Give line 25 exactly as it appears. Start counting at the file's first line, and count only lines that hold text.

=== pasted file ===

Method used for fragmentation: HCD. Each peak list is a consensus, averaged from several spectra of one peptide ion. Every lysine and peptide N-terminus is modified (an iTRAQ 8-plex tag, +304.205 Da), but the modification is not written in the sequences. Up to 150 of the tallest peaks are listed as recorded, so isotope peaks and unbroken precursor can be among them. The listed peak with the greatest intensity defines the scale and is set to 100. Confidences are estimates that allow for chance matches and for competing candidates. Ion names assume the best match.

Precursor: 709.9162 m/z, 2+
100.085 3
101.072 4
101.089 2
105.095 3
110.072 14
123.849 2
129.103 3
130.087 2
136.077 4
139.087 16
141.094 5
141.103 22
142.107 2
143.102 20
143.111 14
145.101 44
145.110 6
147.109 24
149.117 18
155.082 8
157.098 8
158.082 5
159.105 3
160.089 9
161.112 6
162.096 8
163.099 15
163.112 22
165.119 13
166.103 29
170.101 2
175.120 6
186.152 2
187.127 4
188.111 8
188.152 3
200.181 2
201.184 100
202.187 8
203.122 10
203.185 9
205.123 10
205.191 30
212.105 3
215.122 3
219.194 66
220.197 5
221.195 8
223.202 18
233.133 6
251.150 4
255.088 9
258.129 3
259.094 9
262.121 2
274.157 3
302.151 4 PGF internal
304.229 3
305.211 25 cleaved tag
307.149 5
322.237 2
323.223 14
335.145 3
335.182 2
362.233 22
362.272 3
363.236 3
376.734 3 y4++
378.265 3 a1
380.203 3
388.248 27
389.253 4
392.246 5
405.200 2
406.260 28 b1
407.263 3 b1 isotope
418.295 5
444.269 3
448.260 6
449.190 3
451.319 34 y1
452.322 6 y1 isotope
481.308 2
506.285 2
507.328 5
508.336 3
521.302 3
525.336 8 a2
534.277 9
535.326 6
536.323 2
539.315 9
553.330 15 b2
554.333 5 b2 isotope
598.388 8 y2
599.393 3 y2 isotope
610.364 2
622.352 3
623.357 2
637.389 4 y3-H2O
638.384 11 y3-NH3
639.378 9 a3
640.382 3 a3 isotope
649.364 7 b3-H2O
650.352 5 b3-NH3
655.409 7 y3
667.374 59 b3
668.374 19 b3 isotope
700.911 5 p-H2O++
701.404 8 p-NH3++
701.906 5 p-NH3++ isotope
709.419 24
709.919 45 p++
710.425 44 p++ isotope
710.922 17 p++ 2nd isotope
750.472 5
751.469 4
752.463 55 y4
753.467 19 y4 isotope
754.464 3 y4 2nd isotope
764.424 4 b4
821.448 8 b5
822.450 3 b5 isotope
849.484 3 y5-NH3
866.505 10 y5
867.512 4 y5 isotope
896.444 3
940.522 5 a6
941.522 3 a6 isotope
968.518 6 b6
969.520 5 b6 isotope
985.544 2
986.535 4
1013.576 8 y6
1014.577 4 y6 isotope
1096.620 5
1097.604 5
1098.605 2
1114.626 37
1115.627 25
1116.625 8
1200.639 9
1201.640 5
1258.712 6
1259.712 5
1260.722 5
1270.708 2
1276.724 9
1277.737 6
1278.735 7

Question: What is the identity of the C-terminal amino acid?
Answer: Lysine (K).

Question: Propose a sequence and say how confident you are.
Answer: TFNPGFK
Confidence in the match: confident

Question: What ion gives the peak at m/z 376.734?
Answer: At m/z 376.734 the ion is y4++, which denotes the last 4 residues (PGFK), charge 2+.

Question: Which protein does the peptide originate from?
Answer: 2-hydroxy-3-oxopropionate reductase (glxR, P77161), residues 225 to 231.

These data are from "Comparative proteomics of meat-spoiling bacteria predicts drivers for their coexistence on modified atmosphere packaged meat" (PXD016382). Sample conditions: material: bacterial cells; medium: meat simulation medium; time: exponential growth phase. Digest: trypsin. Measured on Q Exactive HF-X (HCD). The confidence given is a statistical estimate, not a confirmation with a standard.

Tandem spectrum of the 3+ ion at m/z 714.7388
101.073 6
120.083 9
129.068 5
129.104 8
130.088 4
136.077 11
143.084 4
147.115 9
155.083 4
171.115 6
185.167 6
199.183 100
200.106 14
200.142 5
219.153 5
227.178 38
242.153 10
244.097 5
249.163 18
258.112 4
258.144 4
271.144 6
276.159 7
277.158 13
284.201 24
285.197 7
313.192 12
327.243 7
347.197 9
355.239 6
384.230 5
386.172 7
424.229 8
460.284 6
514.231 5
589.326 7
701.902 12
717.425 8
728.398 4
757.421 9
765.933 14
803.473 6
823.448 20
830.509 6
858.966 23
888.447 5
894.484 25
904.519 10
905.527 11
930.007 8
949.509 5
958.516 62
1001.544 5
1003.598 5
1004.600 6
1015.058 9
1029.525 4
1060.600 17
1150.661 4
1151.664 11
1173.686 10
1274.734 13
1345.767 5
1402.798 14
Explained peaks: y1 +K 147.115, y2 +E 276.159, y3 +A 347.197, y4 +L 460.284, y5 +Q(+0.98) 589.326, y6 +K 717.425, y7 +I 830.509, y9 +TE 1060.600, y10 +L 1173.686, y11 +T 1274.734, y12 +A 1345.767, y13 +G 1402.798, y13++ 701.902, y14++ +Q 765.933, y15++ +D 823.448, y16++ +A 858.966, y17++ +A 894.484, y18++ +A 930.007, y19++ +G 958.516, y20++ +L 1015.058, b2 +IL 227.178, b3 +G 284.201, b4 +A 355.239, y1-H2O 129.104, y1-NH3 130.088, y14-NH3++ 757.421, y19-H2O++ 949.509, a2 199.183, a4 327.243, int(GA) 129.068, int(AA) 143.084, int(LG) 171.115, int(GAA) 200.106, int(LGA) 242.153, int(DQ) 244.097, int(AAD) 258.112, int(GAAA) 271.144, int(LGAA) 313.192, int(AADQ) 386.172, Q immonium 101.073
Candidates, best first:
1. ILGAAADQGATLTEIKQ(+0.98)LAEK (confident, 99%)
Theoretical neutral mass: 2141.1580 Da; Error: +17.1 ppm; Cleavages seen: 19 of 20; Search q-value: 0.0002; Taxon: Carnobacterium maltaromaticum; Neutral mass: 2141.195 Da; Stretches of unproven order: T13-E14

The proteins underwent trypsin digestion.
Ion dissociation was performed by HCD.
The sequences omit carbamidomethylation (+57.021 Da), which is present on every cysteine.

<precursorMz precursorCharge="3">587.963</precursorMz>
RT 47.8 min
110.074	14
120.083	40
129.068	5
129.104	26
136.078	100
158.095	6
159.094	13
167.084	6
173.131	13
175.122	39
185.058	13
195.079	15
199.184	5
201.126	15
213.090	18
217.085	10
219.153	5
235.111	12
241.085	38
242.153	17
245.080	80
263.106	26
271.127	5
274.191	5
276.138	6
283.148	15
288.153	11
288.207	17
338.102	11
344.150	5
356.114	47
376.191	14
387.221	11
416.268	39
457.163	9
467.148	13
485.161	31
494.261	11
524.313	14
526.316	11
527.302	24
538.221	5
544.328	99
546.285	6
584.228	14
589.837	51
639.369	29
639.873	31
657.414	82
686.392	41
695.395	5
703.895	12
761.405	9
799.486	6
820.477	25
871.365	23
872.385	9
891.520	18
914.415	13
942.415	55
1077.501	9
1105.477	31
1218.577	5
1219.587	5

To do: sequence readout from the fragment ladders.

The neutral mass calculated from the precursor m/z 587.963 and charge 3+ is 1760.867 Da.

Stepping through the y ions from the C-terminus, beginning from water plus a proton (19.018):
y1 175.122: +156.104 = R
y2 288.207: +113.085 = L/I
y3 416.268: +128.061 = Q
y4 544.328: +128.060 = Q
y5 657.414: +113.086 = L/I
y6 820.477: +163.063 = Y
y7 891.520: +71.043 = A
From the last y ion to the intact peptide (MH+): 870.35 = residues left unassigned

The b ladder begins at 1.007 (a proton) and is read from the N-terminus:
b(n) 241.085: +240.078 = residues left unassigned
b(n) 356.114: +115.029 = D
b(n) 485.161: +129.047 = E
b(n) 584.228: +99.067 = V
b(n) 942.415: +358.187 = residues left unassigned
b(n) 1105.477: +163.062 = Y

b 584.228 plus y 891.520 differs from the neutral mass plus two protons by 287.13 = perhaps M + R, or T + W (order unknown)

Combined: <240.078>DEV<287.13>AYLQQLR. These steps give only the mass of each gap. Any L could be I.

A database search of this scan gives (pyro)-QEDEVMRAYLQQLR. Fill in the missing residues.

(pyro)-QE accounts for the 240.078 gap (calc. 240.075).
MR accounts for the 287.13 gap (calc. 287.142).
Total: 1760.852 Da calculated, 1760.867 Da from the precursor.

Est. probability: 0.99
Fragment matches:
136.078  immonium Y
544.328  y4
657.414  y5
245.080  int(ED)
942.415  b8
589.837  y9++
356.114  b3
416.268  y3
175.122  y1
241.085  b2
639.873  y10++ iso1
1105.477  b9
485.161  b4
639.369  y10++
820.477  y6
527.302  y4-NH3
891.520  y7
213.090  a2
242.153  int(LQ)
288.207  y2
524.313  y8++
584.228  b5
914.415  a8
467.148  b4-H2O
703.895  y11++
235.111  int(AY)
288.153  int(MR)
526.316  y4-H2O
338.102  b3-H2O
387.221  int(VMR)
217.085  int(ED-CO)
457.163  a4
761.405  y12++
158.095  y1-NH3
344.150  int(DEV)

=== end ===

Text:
159.105 3